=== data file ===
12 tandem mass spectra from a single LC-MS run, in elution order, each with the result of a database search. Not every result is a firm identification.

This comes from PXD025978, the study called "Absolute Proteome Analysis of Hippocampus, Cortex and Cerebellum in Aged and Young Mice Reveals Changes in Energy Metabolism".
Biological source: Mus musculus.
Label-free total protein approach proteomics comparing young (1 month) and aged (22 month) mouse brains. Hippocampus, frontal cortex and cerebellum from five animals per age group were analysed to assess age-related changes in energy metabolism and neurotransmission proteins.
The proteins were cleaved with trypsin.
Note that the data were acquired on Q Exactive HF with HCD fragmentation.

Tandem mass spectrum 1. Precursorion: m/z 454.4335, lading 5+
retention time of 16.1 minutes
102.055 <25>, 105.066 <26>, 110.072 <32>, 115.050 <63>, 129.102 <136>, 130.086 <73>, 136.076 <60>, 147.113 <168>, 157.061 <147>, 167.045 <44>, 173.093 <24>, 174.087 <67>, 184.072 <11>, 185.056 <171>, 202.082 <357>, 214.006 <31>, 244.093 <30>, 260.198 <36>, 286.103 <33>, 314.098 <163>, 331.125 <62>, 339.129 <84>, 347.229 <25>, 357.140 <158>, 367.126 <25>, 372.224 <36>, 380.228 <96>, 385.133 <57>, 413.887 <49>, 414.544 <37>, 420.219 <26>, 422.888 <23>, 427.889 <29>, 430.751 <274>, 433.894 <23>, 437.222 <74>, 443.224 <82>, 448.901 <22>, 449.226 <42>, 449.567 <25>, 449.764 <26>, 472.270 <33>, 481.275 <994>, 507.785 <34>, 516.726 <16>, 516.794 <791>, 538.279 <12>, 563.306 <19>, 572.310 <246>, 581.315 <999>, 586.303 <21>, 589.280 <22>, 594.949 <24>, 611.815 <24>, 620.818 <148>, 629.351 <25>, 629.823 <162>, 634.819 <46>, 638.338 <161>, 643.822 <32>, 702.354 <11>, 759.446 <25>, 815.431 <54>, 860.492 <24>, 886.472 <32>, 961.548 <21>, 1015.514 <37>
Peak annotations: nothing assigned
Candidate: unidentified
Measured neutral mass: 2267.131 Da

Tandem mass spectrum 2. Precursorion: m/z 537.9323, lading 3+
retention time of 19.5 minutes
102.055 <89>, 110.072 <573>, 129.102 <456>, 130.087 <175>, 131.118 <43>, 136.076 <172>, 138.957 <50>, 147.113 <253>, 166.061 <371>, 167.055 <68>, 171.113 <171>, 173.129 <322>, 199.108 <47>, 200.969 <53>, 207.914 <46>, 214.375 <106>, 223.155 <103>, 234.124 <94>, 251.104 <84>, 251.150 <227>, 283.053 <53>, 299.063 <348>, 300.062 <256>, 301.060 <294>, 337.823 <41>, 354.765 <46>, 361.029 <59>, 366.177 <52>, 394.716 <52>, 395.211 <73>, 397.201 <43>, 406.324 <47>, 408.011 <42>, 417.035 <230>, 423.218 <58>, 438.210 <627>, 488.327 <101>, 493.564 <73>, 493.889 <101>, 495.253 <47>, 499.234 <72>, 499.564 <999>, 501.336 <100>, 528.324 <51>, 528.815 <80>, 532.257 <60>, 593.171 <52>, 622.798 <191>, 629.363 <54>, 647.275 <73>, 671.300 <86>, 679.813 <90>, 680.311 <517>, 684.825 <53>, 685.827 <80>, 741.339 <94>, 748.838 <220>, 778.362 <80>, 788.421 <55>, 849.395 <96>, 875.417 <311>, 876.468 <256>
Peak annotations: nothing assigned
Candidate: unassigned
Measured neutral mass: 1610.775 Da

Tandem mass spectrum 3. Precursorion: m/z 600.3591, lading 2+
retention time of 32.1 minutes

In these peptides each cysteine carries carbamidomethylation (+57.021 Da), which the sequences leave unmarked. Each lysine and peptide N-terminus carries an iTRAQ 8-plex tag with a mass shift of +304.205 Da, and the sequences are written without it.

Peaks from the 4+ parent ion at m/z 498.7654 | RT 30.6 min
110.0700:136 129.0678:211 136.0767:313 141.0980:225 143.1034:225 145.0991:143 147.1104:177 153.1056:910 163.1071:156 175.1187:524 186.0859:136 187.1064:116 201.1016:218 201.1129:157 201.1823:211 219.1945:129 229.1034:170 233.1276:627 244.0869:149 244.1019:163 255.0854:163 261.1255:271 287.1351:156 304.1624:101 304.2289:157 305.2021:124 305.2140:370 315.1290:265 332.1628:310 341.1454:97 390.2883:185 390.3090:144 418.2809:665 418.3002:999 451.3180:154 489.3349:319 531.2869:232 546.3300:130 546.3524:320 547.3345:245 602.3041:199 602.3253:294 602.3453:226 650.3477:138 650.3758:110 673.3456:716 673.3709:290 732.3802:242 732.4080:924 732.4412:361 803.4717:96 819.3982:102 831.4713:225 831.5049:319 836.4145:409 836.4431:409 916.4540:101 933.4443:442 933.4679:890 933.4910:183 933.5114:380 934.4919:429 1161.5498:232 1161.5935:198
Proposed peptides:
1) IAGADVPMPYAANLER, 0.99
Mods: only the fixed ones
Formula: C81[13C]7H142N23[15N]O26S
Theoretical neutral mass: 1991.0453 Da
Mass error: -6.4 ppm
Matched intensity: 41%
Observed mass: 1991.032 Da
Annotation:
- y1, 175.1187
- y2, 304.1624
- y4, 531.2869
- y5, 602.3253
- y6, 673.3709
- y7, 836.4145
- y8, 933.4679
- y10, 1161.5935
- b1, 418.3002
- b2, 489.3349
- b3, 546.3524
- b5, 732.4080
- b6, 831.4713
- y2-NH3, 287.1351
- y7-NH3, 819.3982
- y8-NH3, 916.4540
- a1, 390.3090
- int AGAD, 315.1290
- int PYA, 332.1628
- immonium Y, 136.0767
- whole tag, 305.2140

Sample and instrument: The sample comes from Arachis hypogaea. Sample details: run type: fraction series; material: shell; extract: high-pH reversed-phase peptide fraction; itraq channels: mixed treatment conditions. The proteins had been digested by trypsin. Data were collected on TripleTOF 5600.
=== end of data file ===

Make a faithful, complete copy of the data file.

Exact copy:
12 tandem mass spectra from a single LC-MS run, in elution order, each with the result of a database search. Not every result is a firm identification.

This comes from PXD025978, the study called "Absolute Proteome Analysis of Hippocampus, Cortex and Cerebellum in Aged and Young Mice Reveals Changes in Energy Metabolism".
Biological source: Mus musculus.
Label-free total protein approach proteomics comparing young (1 month) and aged (22 month) mouse brains. Hippocampus, frontal cortex and cerebellum from five animals per age group were analysed to assess age-related changes in energy metabolism and neurotransmission proteins.
The proteins were cleaved with trypsin.
Note that the data were acquired on Q Exactive HF with HCD fragmentation.

Tandem mass spectrum 1. Precursorion: m/z 454.4335, lading 5+
retention time of 16.1 minutes
102.055 <25>, 105.066 <26>, 110.072 <32>, 115.050 <63>, 129.102 <136>, 130.086 <73>, 136.076 <60>, 147.113 <168>, 157.061 <147>, 167.045 <44>, 173.093 <24>, 174.087 <67>, 184.072 <11>, 185.056 <171>, 202.082 <357>, 214.006 <31>, 244.093 <30>, 260.198 <36>, 286.103 <33>, 314.098 <163>, 331.125 <62>, 339.129 <84>, 347.229 <25>, 357.140 <158>, 367.126 <25>, 372.224 <36>, 380.228 <96>, 385.133 <57>, 413.887 <49>, 414.544 <37>, 420.219 <26>, 422.888 <23>, 427.889 <29>, 430.751 <274>, 433.894 <23>, 437.222 <74>, 443.224 <82>, 448.901 <22>, 449.226 <42>, 449.567 <25>, 449.764 <26>, 472.270 <33>, 481.275 <994>, 507.785 <34>, 516.726 <16>, 516.794 <791>, 538.279 <12>, 563.306 <19>, 572.310 <246>, 581.315 <999>, 586.303 <21>, 589.280 <22>, 594.949 <24>, 611.815 <24>, 620.818 <148>, 629.351 <25>, 629.823 <162>, 634.819 <46>, 638.338 <161>, 643.822 <32>, 702.354 <11>, 759.446 <25>, 815.431 <54>, 860.492 <24>, 886.472 <32>, 961.548 <21>, 1015.514 <37>
Peak annotations: nothing assigned
Candidate: unidentified
Measured neutral mass: 2267.131 Da

Tandem mass spectrum 2. Precursorion: m/z 537.9323, lading 3+
retention time of 19.5 minutes
102.055 <89>, 110.072 <573>, 129.102 <456>, 130.087 <175>, 131.118 <43>, 136.076 <172>, 138.957 <50>, 147.113 <253>, 166.061 <371>, 167.055 <68>, 171.113 <171>, 173.129 <322>, 199.108 <47>, 200.969 <53>, 207.914 <46>, 214.375 <106>, 223.155 <103>, 234.124 <94>, 251.104 <84>, 251.150 <227>, 283.053 <53>, 299.063 <348>, 300.062 <256>, 301.060 <294>, 337.823 <41>, 354.765 <46>, 361.029 <59>, 366.177 <52>, 394.716 <52>, 395.211 <73>, 397.201 <43>, 406.324 <47>, 408.011 <42>, 417.035 <230>, 423.218 <58>, 438.210 <627>, 488.327 <101>, 493.564 <73>, 493.889 <101>, 495.253 <47>, 499.234 <72>, 499.564 <999>, 501.336 <100>, 528.324 <51>, 528.815 <80>, 532.257 <60>, 593.171 <52>, 622.798 <191>, 629.363 <54>, 647.275 <73>, 671.300 <86>, 679.813 <90>, 680.311 <517>, 684.825 <53>, 685.827 <80>, 741.339 <94>, 748.838 <220>, 778.362 <80>, 788.421 <55>, 849.395 <96>, 875.417 <311>, 876.468 <256>
Peak annotations: nothing assigned
Candidate: unassigned
Measured neutral mass: 1610.775 Da

Tandem mass spectrum 3. Precursorion: m/z 600.3591, lading 2+
retention time of 32.1 minutes

In these peptides each cysteine carries carbamidomethylation (+57.021 Da), which the sequences leave unmarked. Each lysine and peptide N-terminus carries an iTRAQ 8-plex tag with a mass shift of +304.205 Da, and the sequences are written without it.

Peaks from the 4+ parent ion at m/z 498.7654 | RT 30.6 min
110.0700:136 129.0678:211 136.0767:313 141.0980:225 143.1034:225 145.0991:143 147.1104:177 153.1056:910 163.1071:156 175.1187:524 186.0859:136 187.1064:116 201.1016:218 201.1129:157 201.1823:211 219.1945:129 229.1034:170 233.1276:627 244.0869:149 244.1019:163 255.0854:163 261.1255:271 287.1351:156 304.1624:101 304.2289:157 305.2021:124 305.2140:370 315.1290:265 332.1628:310 341.1454:97 390.2883:185 390.3090:144 418.2809:665 418.3002:999 451.3180:154 489.3349:319 531.2869:232 546.3300:130 546.3524:320 547.3345:245 602.3041:199 602.3253:294 602.3453:226 650.3477:138 650.3758:110 673.3456:716 673.3709:290 732.3802:242 732.4080:924 732.4412:361 803.4717:96 819.3982:102 831.4713:225 831.5049:319 836.4145:409 836.4431:409 916.4540:101 933.4443:442 933.4679:890 933.4910:183 933.5114:380 934.4919:429 1161.5498:232 1161.5935:198
Proposed peptides:
1) IAGADVPMPYAANLER, 0.99
Mods: only the fixed ones
Formula: C81[13C]7H142N23[15N]O26S
Theoretical neutral mass: 1991.0453 Da
Mass error: -6.4 ppm
Matched intensity: 41%
Observed mass: 1991.032 Da
Annotation:
- y1, 175.1187
- y2, 304.1624
- y4, 531.2869
- y5, 602.3253
- y6, 673.3709
- y7, 836.4145
- y8, 933.4679
- y10, 1161.5935
- b1, 418.3002
- b2, 489.3349
- b3, 546.3524
- b5, 732.4080
- b6, 831.4713
- y2-NH3, 287.1351
- y7-NH3, 819.3982
- y8-NH3, 916.4540
- a1, 390.3090
- int AGAD, 315.1290
- int PYA, 332.1628
- immonium Y, 136.0767
- whole tag, 305.2140

Sample and instrument: The sample comes from Arachis hypogaea. Sample details: run type: fraction series; material: shell; extract: high-pH reversed-phase peptide fraction; itraq channels: mixed treatment conditions. The proteins had been digested by trypsin. Data were collected on TripleTOF 5600.